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The Band

ISSUE:  Summer 1979
Pensioners fondle the books in the sidewalk bins
For the big bargains, two for a dollar:
Eat Yourself Slim, Secret Missions of the Civil War,
Great Train Wrecks, Photographing Your Dog
At home on their tables the books, never finished, pile up,
Their promises not fulfilled. The pensioners pace in their

Sundays they’re called outside by the music of the band
From the green rotunda. The musicians strain at their horns.
Their necks are pinched by the starched collars of their

They appear to be playing in this heat from duty,
As if asked by friends. Others may enjoy the music
If not them, so why not play for an afternoon?
The music floats up and away over the roofs
To the window of your hilltop room, where you lie in bed,
Whispering to your one love.
All morning you’ve played together slowly and quietly,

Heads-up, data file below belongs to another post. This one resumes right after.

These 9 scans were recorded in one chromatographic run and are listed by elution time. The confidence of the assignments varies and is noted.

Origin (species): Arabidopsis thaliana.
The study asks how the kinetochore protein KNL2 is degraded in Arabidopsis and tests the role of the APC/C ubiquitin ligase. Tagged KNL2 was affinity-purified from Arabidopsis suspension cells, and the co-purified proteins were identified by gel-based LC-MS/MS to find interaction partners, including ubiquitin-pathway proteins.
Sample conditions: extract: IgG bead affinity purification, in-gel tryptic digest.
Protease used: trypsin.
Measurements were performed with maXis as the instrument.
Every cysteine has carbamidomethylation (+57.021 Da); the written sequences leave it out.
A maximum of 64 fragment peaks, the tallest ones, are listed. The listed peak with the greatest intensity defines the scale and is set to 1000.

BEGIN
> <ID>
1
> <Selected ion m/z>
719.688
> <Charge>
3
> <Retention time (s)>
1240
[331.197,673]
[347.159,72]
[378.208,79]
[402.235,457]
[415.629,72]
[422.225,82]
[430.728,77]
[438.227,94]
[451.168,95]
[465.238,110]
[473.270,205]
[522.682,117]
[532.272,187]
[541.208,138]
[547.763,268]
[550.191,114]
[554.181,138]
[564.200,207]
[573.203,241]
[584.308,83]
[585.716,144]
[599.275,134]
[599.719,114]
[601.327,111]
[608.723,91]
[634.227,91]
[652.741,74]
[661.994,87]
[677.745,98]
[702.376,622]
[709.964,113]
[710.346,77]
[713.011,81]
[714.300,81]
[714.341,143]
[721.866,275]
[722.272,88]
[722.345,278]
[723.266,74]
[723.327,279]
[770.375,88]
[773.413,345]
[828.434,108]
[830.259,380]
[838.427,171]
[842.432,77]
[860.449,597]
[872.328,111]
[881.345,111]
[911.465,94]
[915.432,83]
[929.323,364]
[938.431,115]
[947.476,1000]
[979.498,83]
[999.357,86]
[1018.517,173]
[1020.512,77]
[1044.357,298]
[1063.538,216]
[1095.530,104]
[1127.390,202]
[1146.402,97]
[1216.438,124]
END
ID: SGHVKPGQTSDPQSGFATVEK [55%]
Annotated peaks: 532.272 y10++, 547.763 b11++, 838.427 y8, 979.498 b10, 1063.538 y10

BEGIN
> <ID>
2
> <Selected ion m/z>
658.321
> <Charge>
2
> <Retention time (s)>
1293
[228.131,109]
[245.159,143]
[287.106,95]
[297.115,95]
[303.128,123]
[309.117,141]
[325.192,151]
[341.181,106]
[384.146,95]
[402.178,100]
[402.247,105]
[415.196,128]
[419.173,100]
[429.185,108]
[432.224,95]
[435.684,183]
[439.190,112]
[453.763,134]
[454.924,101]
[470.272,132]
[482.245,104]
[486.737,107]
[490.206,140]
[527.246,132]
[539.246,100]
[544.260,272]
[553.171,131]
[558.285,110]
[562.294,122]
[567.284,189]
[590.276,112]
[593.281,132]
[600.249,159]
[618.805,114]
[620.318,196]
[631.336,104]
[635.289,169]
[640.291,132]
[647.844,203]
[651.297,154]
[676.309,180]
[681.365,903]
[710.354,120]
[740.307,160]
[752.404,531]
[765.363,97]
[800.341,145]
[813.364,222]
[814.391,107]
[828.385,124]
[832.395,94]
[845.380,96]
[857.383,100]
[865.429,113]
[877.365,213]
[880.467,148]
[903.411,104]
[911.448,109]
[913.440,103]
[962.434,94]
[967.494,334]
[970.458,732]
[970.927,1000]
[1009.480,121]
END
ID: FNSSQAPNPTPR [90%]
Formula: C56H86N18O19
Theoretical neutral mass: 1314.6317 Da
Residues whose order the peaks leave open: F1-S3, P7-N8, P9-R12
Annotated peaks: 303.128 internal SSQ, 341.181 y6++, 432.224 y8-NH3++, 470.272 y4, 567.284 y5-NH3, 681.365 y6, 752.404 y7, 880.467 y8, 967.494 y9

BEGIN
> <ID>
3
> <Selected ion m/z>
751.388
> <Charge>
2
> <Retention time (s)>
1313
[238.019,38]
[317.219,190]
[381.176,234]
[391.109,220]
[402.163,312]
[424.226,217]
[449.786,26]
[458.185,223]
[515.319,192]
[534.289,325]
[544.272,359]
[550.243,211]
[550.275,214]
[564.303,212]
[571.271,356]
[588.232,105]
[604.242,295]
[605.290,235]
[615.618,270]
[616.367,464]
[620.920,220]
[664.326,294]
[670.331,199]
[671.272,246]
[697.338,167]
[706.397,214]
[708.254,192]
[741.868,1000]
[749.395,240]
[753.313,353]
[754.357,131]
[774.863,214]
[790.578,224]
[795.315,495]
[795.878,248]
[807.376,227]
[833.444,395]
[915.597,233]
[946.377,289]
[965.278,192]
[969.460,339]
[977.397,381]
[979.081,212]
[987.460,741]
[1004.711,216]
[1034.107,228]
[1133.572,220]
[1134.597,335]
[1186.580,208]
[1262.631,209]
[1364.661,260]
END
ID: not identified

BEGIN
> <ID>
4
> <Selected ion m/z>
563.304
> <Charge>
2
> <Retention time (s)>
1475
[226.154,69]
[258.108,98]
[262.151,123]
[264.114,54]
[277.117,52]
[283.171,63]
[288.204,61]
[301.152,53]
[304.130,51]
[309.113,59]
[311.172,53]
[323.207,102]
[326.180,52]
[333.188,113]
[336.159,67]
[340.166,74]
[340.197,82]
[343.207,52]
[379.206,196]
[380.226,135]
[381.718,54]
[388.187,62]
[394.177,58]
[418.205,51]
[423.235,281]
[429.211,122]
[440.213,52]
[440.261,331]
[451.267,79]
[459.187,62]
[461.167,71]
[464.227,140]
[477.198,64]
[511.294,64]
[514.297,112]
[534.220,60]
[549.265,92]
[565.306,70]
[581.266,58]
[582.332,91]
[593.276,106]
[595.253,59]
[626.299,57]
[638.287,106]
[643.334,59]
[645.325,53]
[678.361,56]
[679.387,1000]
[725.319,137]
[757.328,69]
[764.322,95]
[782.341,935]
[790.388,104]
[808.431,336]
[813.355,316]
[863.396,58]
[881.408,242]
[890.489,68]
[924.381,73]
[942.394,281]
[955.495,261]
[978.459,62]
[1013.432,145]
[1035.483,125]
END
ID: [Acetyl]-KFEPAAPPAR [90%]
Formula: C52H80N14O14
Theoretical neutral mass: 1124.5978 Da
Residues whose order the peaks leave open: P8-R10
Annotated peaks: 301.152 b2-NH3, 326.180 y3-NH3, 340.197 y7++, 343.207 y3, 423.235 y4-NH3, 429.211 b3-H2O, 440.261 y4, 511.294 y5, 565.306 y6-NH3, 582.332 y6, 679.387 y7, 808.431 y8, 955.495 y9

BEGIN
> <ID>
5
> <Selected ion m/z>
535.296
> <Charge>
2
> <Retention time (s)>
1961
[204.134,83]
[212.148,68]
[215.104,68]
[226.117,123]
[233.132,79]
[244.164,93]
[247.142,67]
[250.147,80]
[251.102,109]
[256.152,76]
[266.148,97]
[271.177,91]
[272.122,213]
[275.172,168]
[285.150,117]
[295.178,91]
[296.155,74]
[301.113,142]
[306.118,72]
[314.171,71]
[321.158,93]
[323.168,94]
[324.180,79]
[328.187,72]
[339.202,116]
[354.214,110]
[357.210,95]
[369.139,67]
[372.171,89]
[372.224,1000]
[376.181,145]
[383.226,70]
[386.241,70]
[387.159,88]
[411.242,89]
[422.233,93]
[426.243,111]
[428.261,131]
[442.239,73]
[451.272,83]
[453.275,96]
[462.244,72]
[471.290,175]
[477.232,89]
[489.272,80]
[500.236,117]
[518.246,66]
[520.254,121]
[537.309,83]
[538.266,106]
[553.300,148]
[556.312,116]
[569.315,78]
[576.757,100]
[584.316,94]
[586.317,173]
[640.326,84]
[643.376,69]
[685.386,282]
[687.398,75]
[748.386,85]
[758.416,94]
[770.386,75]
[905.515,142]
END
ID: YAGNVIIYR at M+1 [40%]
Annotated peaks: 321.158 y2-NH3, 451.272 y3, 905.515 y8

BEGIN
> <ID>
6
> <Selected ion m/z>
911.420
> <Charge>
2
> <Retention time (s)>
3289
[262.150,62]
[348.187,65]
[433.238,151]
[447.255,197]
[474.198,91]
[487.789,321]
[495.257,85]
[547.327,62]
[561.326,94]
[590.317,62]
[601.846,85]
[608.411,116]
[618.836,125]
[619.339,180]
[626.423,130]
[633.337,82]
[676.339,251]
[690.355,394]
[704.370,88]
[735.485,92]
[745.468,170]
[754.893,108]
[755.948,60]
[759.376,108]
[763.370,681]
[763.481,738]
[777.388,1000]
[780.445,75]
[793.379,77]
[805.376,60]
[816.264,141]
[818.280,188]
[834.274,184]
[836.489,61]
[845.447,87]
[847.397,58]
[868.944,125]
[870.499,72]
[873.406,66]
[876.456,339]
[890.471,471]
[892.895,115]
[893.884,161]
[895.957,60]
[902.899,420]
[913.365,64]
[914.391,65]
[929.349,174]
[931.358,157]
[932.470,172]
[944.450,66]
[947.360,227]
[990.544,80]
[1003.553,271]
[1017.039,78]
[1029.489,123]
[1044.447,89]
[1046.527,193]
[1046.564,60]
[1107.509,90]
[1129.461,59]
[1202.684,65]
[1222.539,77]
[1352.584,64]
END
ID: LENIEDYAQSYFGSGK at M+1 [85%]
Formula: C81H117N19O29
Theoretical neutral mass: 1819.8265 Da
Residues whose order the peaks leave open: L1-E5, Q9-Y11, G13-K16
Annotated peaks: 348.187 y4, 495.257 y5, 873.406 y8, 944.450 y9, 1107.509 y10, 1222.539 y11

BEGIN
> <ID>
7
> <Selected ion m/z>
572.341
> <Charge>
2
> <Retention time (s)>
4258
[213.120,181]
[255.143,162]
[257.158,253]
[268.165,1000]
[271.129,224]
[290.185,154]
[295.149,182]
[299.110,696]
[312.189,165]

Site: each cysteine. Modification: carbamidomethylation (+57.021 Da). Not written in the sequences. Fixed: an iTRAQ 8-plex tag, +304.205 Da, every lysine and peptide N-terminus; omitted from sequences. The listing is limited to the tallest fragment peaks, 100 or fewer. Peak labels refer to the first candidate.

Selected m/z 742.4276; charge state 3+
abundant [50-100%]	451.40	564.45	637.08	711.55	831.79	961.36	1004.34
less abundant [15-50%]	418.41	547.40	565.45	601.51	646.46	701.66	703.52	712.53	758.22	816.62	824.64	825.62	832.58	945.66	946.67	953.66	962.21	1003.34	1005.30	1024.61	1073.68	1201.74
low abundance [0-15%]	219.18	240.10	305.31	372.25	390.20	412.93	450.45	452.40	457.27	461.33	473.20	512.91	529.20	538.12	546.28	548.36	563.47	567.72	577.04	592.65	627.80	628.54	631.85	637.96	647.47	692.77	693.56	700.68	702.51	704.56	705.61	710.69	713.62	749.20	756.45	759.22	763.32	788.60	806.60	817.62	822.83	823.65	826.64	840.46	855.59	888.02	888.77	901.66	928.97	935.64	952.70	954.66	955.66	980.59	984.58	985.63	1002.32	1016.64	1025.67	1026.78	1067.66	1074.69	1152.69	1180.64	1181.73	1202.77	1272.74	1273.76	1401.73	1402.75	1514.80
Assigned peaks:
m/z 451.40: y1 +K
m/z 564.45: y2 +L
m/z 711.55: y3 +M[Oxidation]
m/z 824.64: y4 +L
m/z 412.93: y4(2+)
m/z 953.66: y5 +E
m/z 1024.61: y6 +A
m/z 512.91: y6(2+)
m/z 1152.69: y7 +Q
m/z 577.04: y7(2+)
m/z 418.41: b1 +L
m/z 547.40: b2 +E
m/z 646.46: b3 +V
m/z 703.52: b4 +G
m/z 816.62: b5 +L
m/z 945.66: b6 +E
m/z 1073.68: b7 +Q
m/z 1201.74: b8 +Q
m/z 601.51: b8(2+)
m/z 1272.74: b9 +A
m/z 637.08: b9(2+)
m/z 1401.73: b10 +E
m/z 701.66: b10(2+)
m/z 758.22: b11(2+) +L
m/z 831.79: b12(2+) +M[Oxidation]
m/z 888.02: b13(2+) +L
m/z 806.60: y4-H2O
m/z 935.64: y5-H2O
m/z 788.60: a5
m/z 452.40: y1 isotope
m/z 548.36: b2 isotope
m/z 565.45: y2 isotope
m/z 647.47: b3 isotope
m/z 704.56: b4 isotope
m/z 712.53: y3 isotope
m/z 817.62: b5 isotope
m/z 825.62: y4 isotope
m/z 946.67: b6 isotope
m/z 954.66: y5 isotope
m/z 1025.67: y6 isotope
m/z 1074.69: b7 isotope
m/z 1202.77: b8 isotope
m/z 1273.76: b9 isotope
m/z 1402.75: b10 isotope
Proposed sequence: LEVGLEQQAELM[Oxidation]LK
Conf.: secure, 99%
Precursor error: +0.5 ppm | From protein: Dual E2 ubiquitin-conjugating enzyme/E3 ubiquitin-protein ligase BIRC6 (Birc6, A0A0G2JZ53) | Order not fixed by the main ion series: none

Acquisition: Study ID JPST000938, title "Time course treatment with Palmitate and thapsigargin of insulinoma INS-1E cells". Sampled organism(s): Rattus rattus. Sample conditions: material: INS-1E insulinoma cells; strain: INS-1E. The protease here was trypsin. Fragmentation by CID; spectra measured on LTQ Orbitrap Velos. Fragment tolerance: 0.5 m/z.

Free of the need to rush to some grand finale
That drives the strivers in the town, the young attorneys,

Who crave release. Over this ample district of the present
Floats the mournful dowdy music of the band.
It mingles with your sighs as you rise to dress.
You move with its rhythms to the straight-back chair at your

Where your paper lies ready, forms for a new agreement
Between you and the town, between the town and your one

As she steps outside to mingle with the pensioners
Who listen patiently to the band,
Hoping if they stay to the end
That something left behind in their rooms
Won’t look the same when they return.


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